When you are grieving, when you have pain, when your life is not going the way you had hoped or thought that it would it can be hard to be thankful. That is the time when gratitude can help the most. Yes being grateful has positive health benefits. According to a November 2011 Harvard Health Newsletter gratitude is strongly and consistently associated with greater happiness. Gratitude helps people feel more positive emotions, relish good experiences, improve their health, deal with adversity, and build strong relationships. They go on to give ideas for cultivating gratitude on a daily basis. Write a thank-you note. You can make yourself happier and nurture your relationship with another person by writing a thank-you letter expressing your enjoyment and appreciation of that person’s impact on your life. Send it, or better yet, deliver and read it in person if possible. Make a habit of sending at least one gratitude letter a month. Once in a while, write one to yourself.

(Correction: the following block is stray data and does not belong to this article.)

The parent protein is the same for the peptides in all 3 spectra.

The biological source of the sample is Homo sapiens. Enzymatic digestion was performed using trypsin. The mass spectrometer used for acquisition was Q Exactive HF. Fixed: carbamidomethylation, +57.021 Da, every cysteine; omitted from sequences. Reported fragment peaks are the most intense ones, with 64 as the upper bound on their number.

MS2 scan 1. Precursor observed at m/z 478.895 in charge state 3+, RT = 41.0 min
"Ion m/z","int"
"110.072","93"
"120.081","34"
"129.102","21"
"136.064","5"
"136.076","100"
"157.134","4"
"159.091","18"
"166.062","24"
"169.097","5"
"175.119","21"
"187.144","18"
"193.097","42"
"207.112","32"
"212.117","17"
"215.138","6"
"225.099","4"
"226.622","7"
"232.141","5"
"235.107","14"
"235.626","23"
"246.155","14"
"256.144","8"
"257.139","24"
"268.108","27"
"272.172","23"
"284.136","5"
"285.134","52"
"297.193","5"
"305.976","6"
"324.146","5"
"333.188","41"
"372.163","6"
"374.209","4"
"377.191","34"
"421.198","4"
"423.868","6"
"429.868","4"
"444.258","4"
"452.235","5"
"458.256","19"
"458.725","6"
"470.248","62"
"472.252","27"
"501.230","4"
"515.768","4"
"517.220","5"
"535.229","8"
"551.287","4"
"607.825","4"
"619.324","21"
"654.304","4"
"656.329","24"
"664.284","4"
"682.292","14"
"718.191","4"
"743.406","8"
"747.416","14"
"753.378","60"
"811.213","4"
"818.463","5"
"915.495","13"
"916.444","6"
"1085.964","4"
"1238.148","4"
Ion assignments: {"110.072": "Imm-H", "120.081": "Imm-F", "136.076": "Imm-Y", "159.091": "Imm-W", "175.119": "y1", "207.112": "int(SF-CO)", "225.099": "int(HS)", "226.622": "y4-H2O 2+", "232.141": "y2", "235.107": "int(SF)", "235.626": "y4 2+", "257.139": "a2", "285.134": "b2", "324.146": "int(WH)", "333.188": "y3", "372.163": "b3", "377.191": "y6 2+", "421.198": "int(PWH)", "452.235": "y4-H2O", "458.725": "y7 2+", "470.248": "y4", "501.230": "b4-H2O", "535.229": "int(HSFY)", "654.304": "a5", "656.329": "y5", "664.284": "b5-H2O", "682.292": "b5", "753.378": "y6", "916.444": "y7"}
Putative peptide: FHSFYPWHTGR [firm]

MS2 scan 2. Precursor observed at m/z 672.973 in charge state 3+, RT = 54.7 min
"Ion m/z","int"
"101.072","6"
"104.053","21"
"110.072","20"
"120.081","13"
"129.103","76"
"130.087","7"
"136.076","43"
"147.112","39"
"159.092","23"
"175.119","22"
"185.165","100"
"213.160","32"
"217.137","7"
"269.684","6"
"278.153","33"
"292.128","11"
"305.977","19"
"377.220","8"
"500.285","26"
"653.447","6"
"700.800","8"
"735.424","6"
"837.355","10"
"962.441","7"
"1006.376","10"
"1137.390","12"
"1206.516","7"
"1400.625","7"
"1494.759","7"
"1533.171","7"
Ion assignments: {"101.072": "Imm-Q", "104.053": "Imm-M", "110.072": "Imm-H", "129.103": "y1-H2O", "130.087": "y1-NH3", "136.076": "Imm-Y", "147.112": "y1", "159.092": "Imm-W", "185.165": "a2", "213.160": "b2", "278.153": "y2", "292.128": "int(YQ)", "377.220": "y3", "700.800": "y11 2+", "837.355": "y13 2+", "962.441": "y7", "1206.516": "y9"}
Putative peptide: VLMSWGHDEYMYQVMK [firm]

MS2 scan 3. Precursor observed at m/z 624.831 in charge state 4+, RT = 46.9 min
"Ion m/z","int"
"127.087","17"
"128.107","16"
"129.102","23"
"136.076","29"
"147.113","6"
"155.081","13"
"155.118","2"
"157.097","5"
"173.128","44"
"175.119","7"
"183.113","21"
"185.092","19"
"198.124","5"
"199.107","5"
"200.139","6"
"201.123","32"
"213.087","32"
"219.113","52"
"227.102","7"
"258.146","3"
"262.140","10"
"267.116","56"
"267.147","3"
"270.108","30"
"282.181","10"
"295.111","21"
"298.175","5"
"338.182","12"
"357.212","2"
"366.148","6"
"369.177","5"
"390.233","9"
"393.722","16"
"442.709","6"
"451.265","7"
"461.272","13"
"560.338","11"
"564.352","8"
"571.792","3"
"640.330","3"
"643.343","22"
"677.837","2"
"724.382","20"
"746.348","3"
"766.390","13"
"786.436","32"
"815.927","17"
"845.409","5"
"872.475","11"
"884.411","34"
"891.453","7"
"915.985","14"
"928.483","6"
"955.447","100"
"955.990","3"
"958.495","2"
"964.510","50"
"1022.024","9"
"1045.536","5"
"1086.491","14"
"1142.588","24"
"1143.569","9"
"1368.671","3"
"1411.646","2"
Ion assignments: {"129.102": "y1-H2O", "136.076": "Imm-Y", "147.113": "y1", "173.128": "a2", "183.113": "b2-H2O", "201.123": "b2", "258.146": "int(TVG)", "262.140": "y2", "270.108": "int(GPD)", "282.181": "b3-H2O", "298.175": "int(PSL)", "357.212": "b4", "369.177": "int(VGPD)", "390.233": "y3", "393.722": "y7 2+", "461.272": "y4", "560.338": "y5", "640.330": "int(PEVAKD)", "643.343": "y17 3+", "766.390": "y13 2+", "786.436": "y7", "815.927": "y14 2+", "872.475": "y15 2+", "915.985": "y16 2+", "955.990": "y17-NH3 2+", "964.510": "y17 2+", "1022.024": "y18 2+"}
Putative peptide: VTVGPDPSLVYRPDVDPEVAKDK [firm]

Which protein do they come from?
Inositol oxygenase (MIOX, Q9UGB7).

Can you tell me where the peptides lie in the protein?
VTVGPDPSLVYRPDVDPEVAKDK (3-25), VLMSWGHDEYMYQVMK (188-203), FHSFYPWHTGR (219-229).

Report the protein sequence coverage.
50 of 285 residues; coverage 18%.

Thank someone mentally. No time to write? It may help just to think about someone who has done something nice for you, and mentally thank the individual.
Keep a gratitude journal. Make it a habit to write down or share with a loved one thoughts about the gifts you’ve received each day.
Count your blessings. Pick a time every week to sit down and write about your blessings — reflecting on what went right or what you are grateful for. Sometimes it helps to pick a number — such as three to five things — that you will identify each week. As you write, be specific and think about the sensations you felt when something good happened to you.
Pray. People who are religious can use prayer to cultivate gratitude.
Meditate. Mindfulness meditation involves focusing on the present moment without judgment. Although people often focus on a word or phrase (such as “peace”), it is also possible to focus on what you’re grateful for (the warmth of the sun, a pleasant sound, etc.).
I would also add to this list volunteering. Helping others can be a great way to not only distract us from our own struggles but to help us see our lives in from a different perspective by helping those less fortunate.